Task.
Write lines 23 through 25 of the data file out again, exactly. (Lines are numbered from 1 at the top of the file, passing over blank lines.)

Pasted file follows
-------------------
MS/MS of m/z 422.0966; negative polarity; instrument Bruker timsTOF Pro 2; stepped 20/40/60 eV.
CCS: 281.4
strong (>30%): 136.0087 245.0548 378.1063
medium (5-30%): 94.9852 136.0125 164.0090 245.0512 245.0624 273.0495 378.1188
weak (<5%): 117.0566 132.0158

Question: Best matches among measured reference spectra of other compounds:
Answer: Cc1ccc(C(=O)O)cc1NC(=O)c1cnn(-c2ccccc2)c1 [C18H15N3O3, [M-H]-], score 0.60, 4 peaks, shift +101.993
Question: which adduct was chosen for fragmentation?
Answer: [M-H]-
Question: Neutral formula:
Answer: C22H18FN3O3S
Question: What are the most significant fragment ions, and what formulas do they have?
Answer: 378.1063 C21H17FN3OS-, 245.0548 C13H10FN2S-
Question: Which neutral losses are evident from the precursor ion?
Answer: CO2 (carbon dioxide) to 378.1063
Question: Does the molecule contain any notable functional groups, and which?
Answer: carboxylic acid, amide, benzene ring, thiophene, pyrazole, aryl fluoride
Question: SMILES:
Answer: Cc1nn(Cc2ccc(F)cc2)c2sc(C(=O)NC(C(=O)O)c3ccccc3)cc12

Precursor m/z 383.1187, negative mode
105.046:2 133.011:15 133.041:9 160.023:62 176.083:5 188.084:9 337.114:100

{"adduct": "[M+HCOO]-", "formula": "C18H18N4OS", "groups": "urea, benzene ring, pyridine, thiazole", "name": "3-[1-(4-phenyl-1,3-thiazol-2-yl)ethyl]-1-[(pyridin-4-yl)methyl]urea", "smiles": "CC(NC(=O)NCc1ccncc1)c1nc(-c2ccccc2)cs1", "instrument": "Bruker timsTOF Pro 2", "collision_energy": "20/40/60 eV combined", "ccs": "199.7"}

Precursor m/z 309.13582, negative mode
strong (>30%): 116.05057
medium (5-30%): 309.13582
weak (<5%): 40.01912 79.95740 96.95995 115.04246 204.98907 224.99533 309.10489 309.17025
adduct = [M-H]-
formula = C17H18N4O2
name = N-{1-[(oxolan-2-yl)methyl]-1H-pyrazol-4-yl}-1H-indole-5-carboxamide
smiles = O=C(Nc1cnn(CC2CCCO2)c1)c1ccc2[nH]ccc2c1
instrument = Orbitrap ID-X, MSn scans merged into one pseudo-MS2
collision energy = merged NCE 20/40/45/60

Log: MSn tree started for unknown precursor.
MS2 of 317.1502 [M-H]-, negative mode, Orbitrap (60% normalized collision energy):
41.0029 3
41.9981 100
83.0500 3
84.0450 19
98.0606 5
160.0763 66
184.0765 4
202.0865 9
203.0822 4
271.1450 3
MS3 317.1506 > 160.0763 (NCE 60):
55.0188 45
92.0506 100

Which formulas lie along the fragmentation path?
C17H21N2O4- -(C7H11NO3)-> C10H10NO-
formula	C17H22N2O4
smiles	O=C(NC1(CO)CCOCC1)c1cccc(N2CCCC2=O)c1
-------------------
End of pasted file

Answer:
Precursor m/z 309.13582, negative mode
strong (>30%): 116.05057
medium (5-30%): 309.13582